By Phil Lawler (catholicculture.org ) | Oct 28, 2020
Writing about the Pope’s much-remarked comments about remarks on civil unions Ryan Anderson and Robert George observe that “there is a plausible interpretation of Pope Francis’s comments under which they are consistent with historic Catholic teaching and moral reality.”
That’s true. It is possible to square what the Pope said with the Catholic tradition. But it isn’t easy—particularly when the Pope and the Vatican let the widespread misinterpretation of the remarks (if indeed it is a misinterpretation) stand uncorrected. Anderson and George write:
However, it is up to Pope Francis to make clear that this interpretation is sound, and lest the faithful be kept in confusion (and distress), it is his obligation to provide the necessary clarification.
We have seen no clarification. Instead we have seen the Venezuelan strongman, Nicolas Maduro, citing the Pope’s words as he asked legislators to consider legal recognition for same-sex marriage. And we have seen a Washington Post editorial encouraging judges to ponder the papal remarks when weighing the rights of Catholic institutions to uphold the Church’s perennial teachings. Rightly or wrongly, leftist politicians are quoting the Pope to their advantage, and the Vatican is not correcting them. Qui tacet consentit: Silence gives consent.
Having said that one could reconcile the Pope’s statements with previous Church teachings, Anderson and George go on to say that “there is nothing intrinsic to a civil union… that has to conflict with moral reality…” They cite San Francisco’s Archbishop Salvatore Cordileone’s analysis:
… a civil union of this type (one which is not equated to marriage) should be as inclusive as possible, and not be restricted to two people of the same sex in a presumed sexual relationship. There is no reason, for example, why a brother and a sister, both of whom are unmarried and support each other, should not have access to these kinds of benefits.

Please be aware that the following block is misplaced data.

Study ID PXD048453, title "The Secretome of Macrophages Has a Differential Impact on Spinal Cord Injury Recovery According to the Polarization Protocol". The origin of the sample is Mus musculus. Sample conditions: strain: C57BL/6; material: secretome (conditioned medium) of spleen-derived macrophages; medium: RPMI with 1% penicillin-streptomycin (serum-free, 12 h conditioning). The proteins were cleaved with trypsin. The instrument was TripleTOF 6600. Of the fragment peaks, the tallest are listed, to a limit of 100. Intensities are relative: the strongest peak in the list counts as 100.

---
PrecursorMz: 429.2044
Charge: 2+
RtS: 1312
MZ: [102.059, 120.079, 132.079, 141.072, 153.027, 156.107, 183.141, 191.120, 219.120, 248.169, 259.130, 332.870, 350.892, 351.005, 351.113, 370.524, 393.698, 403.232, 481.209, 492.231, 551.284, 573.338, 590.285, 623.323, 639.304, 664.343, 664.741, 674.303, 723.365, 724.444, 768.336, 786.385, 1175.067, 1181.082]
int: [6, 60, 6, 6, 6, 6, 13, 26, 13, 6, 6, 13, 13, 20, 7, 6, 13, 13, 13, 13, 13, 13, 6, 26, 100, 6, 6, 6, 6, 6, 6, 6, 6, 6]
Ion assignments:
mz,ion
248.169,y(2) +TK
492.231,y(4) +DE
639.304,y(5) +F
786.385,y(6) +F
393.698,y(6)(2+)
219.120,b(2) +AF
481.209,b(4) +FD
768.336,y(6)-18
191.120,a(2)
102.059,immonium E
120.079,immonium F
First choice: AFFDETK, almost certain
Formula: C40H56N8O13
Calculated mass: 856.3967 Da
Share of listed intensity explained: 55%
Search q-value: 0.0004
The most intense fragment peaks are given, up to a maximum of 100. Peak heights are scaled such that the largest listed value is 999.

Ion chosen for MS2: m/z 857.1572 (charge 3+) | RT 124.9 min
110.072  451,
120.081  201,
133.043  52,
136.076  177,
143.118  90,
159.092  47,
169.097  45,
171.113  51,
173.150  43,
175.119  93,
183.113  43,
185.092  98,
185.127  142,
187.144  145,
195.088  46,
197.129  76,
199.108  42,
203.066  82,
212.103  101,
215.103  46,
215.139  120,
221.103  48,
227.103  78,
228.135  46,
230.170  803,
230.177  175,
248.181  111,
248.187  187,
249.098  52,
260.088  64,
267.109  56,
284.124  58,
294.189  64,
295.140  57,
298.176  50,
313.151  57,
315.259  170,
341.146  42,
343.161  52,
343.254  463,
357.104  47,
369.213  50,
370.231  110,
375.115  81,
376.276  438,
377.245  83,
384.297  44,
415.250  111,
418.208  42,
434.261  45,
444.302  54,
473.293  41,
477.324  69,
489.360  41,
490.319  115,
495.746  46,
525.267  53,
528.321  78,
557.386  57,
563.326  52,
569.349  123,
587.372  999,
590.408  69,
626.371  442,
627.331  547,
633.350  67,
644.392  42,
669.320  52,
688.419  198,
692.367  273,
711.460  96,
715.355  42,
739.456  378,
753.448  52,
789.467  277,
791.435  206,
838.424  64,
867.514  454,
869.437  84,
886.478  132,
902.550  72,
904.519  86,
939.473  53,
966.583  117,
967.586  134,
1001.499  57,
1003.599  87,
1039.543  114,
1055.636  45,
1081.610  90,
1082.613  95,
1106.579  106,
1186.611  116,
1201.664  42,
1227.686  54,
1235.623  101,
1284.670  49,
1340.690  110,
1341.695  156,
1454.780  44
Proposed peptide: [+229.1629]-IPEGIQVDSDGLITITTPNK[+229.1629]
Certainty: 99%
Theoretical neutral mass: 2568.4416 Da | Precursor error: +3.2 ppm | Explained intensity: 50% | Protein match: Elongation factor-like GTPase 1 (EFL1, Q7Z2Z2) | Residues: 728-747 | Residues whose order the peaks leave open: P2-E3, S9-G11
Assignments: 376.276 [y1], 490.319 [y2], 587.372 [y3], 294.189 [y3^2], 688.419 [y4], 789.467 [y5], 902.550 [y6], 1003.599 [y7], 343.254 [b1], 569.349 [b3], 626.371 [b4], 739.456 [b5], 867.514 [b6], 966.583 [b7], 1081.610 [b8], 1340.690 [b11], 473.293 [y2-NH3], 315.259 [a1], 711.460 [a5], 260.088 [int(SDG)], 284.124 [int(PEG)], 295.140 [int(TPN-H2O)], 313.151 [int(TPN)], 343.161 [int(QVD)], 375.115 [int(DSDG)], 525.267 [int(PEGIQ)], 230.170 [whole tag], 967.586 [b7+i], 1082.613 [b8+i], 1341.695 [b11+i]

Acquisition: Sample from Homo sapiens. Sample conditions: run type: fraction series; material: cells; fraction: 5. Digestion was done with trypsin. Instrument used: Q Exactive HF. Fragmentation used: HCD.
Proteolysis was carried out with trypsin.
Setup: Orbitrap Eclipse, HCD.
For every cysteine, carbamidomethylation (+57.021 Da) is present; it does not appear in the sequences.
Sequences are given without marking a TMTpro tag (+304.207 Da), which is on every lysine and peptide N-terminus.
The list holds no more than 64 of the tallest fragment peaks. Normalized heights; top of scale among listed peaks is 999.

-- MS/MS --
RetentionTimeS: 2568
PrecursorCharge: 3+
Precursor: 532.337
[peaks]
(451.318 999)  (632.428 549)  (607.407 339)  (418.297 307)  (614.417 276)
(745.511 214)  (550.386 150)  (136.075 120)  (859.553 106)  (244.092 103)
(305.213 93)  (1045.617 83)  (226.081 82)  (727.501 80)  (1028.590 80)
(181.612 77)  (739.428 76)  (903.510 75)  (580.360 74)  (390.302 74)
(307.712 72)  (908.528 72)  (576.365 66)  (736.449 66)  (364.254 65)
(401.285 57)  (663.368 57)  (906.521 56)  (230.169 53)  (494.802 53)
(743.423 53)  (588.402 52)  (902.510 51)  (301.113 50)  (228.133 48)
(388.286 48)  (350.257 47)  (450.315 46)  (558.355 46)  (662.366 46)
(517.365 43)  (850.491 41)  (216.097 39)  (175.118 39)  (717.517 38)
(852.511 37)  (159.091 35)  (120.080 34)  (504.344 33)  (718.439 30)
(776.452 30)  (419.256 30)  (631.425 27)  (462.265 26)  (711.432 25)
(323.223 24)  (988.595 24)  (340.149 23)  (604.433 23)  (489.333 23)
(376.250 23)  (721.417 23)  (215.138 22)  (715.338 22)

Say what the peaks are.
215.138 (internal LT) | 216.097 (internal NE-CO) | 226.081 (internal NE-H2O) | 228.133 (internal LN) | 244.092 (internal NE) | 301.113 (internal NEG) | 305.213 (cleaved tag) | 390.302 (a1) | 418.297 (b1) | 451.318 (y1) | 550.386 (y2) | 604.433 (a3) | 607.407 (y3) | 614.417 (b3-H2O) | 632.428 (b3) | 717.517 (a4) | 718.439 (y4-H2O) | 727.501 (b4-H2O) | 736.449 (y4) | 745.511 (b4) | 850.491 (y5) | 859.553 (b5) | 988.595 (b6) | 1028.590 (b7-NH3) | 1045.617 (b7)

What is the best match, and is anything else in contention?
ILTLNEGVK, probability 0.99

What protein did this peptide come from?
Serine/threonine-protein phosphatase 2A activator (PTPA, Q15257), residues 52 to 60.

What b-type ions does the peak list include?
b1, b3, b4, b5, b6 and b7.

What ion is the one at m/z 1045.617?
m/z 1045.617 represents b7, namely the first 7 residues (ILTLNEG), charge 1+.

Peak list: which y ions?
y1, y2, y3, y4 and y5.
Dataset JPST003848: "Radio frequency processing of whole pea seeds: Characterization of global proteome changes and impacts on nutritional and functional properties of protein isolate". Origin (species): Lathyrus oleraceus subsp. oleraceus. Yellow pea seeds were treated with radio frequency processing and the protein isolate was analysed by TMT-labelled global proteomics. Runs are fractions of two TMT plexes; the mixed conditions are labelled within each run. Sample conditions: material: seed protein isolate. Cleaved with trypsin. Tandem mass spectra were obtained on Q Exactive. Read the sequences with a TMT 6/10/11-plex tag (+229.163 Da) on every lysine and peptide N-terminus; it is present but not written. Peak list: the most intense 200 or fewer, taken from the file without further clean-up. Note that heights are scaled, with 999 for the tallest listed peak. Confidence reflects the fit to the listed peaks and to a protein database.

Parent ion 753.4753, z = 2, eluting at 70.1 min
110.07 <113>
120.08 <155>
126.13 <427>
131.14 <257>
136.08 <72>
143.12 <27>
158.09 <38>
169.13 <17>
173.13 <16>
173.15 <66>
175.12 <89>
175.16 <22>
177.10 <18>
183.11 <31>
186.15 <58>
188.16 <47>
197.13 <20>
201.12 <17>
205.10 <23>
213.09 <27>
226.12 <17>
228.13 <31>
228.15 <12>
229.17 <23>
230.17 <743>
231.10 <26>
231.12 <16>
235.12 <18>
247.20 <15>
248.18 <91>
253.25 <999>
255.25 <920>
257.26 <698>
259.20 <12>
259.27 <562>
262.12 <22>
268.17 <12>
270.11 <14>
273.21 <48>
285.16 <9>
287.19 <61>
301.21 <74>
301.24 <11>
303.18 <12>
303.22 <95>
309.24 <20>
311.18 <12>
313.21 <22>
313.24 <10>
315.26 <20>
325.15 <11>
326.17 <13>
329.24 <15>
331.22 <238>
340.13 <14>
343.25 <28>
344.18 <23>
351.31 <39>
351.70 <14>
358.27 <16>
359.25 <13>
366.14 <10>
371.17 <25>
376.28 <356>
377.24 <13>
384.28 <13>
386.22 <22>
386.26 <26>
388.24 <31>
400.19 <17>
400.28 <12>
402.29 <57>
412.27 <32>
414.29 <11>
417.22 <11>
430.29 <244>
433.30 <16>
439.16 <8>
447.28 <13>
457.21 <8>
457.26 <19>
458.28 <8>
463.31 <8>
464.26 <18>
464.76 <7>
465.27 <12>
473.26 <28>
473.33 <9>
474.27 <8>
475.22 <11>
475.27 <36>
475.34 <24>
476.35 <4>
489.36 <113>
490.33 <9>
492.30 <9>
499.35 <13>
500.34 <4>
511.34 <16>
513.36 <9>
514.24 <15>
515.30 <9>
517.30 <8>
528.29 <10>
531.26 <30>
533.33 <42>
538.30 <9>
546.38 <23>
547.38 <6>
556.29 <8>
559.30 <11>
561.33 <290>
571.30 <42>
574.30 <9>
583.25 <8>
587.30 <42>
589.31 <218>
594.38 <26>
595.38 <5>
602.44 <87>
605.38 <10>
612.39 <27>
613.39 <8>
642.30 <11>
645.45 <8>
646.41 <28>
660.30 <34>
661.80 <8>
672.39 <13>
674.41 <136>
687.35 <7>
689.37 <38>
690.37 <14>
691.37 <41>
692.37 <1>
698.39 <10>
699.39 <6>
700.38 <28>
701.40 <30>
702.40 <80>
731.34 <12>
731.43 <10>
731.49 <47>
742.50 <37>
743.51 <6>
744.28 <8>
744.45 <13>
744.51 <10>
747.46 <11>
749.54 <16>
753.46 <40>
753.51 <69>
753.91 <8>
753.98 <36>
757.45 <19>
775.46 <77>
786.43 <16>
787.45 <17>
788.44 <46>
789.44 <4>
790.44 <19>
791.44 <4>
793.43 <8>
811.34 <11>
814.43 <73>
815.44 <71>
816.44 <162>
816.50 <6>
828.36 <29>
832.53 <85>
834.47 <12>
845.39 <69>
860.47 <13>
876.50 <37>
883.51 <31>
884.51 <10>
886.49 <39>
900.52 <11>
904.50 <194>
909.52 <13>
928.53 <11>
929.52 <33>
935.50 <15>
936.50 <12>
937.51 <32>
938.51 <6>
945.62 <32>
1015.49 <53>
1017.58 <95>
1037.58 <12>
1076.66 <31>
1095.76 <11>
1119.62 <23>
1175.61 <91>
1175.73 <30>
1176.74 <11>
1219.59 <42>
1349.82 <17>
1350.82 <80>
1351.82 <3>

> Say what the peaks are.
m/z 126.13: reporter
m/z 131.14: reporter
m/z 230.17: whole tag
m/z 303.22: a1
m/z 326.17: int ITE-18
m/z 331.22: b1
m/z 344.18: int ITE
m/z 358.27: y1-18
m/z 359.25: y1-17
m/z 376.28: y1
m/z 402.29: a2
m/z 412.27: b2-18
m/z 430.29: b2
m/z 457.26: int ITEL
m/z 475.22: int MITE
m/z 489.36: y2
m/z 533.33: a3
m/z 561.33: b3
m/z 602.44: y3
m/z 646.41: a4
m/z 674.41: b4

Perhaps so. But what you would then have would not be a piece of “civil union” legislation as commonly understood. You would have instead a piece of legislation expanding the legal rights of any two or more people who happened to be domiciled at the same address. If there are convincing arguments for that sort of legislation, those arguments should apply to all sorts of living arrangements, not just to homosexual partnerships. But the Pope was talking explicitly about homosexual partnerships. And frankly, so is everyone else who promotes civil unions.
The point of civil-union policies—the only reason why these policies have been proposed and advanced—is not to protect roommates in general, but to give special recognition to those roommates who are engaged in homosexual activities. There has never been any political drive for the acceptance of civil unions “not equated to marriage.” That’s the whole point.